Functional chimeric HN glycoproteins derived from Newcastle disease virus and human parainfluenza virus-3

  • R. Deng
  • A. M. Mirza
  • P. J. Mahon
  • R. M. Iorio


Newcastle disease virus (NDV) is primarily a respiratory tract pathogen of birds, particularly chickens, but it occasionally produces infection in man. Human parainfluenza virus type 3 (hPIV3) is a common respiratory pathogen, particularly in young children. These two viruses gain entry to host cells via direct fusion between the viral envelope and the cell membrane, mediated by the two surface glycoproteins: the hemagglutinin-neuraminidase (HN) and fusion (F) proteins. Promotion of fusion by HN and F requires that they are derived from homologous viruses. We have constructed chimeric proteins composed of domains from heterologous HN proteins. Their ability to bind cellular receptors and to complement the F protein of each virus in the promotion of fusion were evaluated in a transient expression system. The fusion specificity was found to segregate with a segment extending from the middle of the transmembrane anchor to the top of the putative stalk region of the ectodomain. All of the chimeras, in which the globular domain is derived from the NDV HN and various lengths of the stalk region are derived from the hPIV3 HN maintain receptor binding activity, but some have markedly reduced neuraminidase (NA) activity. Decrease in the NA activity of the chimeras correlates with alteration in the antigenic structure of the globular domain. This suggests that the stalk region of the HN spike is important for maintenance of the structure and function of the globular domain of the HN protein spike.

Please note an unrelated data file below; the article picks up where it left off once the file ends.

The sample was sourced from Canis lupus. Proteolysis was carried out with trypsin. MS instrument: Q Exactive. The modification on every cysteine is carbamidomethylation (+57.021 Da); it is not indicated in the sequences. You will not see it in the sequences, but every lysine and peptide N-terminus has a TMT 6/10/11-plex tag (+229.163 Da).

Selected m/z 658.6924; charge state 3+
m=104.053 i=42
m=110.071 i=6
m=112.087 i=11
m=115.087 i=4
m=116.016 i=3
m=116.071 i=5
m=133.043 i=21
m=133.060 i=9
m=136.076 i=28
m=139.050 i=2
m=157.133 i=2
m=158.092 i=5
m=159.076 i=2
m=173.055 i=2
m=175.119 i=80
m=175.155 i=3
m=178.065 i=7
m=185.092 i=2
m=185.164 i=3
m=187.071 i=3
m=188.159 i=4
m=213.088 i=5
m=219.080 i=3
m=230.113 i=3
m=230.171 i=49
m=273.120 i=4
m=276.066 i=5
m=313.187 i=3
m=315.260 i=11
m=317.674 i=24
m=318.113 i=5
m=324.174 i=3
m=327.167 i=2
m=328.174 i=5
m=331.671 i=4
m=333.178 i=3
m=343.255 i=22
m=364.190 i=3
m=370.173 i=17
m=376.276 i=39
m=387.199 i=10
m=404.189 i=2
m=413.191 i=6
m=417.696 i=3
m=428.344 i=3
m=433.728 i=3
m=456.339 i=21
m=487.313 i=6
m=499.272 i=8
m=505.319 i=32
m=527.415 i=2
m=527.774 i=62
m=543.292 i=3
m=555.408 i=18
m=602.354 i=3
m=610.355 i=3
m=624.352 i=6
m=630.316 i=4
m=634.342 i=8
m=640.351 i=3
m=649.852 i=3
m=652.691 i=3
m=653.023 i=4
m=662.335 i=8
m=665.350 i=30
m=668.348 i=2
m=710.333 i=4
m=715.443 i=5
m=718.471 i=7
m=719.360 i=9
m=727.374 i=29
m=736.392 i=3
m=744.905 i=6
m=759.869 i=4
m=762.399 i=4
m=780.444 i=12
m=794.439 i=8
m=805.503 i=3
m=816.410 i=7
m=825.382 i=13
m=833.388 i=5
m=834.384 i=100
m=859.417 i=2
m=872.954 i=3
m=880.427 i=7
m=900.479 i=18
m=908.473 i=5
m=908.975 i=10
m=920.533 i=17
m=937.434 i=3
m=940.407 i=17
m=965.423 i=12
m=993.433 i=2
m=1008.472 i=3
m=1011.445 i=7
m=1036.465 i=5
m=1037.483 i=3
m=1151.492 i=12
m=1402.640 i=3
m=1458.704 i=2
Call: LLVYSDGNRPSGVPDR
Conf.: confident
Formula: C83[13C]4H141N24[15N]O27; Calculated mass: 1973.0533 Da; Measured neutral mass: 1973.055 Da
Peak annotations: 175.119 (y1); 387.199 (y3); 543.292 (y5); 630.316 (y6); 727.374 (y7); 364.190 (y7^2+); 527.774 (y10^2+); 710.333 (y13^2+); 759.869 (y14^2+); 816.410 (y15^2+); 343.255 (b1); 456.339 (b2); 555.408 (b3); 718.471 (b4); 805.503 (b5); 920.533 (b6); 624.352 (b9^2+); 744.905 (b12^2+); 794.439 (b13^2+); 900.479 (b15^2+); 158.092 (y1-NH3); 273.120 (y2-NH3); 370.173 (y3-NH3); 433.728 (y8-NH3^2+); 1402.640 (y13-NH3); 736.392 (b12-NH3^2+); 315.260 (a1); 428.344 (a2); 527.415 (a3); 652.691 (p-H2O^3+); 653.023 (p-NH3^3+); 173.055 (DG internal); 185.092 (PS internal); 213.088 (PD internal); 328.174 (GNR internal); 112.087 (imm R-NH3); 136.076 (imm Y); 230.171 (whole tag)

Newcastle Disease Virus Globular Domain Sendai Virus Globular Head Receptor Binding Activity 
These keywords were added by machine and not by the authors. This process is experimental and the keywords may be updated as the learning algorithm improves.


Unable to display preview. Download preview PDF.

Unable to display preview. Download preview PDF.


  1. 1.
    Alexander DJ (1988) Newcastle disease: methods of spread. In: Alexander DJ (ed) Newcastle disease. Kluwer, Norwell, pp 262–272CrossRefGoogle Scholar
  2. 2.
    Bousse T, Takimoto T, Gorman WL, Takahashi T, Portner A (1994) Regions on the hemagglutinin-neuraminidase proteins of human parainfluenza virus type-1 and Sendai virus important for membrane fusion. Virology 204: 506–514PubMedCrossRefGoogle Scholar
  3. 3.
    Cattaneo R, Rose JK (1993) Cell fusion by the envelope glycoproteins of persistent measles viruses which caused lethal human brain disease. J Virol 67: 1493–1502PubMedGoogle Scholar
  4. 4.
    Choppin PW, Scheid A (1980) The role of viral glycoproteins in adsorption penetration and pathogenicity of viruses. Rev Infect Dis 2: 40–61PubMedCrossRefGoogle Scholar
  5. 5.
    Coelingh KJ, Winter CC, Murphy BR, Rice JM, Kimball PC, Olmsted RA, Collins PL (1986) Conserved epitopes on the hemagglutinin-neuraminidase proteins of human and bovine parainfluenza type 3 viruses: nucleotide sequence analysis of variants selected with monoclonal antibodies. J Virol 60: 90–96PubMedGoogle Scholar
  6. 6.
    Coelingh KV, Winter CC, Jorgenson ED, Murphy BR (1987) Antigenic and structural properties of the hemagglutinin-neuraminidase glycoprotein of human parainfluenza type 3: sequence analysis of variants selected with monoclonal antibodies which inhibit infectivity, hemagglutination and neuraminidase activities. J Virol 61: 1473–1477Google Scholar
  7. 7.
    Colman PM, Hoyne PA, Lawrence MC (1993) Sequence and structure alignment of paramyxovirus hemagglutinin-neuraminidase with influenza virus neuraminidase. J Virol 67: 2972–2980PubMedGoogle Scholar
  8. 8.
    Compans RW, Dimmock NJ, Meier-Ewert H (1969) Effect of antibody to neuraminidase on the maturation and hemagglutinating activity of an influenza A2 virus. J Virol 4: 528–534PubMedGoogle Scholar
  9. 9.
    Deng R, Wang Z, Glickman RL, Iorio RM (1994) Glycosylation within an antigenic site on the HN glycoprotein of Newcastle disease virus interferes with its role in the promotion of membrane fusion. Virology 204: 17–26PubMedCrossRefGoogle Scholar